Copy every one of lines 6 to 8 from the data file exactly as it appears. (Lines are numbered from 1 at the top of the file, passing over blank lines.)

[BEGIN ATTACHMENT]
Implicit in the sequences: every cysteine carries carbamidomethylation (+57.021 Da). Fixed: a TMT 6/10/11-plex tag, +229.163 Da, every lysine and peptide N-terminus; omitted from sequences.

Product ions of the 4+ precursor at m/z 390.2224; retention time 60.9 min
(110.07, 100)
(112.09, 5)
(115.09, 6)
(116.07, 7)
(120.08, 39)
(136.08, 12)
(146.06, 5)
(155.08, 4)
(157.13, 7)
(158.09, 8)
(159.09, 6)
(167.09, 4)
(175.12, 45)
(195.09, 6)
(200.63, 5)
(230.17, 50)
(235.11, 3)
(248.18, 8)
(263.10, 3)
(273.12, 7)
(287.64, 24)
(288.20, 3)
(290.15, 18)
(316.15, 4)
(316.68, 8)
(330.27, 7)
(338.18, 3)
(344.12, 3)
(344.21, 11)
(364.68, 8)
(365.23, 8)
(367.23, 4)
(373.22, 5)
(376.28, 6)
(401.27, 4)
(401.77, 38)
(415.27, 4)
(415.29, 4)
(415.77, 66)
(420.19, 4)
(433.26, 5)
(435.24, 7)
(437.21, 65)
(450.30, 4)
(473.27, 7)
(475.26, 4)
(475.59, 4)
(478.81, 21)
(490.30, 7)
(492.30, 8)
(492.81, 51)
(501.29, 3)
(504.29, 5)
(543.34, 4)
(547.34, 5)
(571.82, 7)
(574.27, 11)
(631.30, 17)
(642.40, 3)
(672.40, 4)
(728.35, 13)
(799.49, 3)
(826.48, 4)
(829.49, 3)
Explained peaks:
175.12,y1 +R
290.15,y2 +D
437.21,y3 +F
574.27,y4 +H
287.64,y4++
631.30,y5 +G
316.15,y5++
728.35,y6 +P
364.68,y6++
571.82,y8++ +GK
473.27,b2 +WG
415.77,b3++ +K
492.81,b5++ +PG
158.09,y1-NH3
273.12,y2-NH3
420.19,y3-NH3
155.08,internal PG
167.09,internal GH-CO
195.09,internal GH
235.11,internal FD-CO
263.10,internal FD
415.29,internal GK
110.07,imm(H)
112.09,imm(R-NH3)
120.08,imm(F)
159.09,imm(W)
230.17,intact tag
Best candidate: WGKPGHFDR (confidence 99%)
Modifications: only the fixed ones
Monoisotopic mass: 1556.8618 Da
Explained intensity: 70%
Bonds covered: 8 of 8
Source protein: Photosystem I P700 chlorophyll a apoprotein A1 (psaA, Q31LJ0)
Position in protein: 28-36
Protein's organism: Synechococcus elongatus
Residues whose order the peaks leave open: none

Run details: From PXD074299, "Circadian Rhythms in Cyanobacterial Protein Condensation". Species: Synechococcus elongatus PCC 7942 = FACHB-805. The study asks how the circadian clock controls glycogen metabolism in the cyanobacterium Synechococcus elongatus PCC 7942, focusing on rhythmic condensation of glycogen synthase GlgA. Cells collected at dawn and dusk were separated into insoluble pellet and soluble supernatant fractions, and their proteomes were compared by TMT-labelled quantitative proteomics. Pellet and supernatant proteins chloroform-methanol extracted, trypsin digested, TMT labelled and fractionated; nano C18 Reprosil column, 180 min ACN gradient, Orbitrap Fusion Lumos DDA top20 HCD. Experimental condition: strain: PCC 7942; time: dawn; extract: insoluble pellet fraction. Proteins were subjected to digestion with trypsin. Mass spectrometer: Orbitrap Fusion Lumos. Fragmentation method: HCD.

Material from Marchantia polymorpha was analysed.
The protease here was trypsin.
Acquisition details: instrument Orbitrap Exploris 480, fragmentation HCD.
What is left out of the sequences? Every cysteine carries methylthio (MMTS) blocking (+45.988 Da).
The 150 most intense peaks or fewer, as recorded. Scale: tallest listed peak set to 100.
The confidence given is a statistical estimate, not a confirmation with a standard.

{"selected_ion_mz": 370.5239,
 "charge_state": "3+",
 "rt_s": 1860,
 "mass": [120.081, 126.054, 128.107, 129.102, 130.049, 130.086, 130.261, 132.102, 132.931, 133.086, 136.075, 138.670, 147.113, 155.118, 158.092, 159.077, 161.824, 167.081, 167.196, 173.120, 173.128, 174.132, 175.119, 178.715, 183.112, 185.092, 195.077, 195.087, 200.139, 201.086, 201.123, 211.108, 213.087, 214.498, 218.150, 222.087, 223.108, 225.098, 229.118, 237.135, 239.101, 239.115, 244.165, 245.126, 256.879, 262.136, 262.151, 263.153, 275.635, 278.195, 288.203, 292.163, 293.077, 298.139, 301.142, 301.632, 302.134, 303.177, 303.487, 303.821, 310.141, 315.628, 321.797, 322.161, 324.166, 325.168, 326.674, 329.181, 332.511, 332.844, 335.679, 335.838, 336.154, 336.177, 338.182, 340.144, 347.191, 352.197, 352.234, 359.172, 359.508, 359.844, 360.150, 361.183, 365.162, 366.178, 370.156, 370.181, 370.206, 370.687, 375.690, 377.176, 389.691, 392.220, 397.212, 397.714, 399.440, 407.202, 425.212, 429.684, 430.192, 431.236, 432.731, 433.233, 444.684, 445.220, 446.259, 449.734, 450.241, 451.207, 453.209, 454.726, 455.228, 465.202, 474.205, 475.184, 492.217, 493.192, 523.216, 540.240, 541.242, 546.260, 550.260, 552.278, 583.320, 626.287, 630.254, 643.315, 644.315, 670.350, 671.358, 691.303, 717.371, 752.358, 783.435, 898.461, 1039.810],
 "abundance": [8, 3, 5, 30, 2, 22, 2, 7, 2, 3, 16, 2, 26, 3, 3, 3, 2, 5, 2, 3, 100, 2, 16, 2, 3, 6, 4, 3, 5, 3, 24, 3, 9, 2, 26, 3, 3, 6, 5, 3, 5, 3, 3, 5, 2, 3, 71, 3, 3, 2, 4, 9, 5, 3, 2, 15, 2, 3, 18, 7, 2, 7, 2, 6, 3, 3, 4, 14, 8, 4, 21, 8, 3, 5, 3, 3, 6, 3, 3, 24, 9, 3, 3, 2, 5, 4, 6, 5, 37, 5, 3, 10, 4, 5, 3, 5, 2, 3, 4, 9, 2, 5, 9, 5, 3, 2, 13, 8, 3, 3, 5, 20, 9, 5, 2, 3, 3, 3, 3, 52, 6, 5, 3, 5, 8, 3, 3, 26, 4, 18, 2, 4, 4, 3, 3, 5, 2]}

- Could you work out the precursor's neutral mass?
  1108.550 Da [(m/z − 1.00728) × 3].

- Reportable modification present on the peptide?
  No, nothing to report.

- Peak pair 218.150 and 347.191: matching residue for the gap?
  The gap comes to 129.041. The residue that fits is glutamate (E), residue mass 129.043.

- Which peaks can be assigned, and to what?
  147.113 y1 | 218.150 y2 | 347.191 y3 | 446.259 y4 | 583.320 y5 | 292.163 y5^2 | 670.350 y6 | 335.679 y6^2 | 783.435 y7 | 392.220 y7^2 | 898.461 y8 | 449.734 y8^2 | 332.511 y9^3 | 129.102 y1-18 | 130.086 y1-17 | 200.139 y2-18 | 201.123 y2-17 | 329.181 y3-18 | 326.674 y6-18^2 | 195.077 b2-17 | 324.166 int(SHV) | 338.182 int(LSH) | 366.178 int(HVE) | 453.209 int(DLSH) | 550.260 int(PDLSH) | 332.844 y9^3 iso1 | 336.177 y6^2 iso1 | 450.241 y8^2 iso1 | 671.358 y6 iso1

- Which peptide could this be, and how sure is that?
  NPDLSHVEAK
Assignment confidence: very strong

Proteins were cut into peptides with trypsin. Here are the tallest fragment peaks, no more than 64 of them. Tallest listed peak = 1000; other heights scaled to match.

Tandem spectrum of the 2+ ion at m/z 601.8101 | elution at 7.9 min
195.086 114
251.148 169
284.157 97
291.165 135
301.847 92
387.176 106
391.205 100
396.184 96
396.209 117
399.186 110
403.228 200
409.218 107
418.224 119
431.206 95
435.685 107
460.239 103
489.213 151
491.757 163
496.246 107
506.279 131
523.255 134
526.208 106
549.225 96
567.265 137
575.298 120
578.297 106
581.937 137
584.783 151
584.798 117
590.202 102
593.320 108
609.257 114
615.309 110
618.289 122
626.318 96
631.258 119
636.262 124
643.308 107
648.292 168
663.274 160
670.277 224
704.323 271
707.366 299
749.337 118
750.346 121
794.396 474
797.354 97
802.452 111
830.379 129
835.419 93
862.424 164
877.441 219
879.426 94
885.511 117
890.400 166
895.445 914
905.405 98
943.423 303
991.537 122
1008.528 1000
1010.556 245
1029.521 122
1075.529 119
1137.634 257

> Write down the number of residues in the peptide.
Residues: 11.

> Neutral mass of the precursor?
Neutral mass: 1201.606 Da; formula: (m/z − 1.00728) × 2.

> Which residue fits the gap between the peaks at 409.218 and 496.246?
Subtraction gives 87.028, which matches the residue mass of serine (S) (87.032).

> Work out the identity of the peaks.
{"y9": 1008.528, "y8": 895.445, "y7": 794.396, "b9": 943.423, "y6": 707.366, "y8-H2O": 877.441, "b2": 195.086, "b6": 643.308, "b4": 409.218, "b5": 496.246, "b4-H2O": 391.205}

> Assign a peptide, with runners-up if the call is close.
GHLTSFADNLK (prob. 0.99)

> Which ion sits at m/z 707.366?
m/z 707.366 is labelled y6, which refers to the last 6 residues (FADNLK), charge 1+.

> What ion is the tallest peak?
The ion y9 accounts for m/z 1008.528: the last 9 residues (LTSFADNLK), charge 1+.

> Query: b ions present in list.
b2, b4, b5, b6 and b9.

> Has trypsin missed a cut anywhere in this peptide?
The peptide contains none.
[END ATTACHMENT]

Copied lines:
(116.07, 7)
(120.08, 39)
(136.08, 12)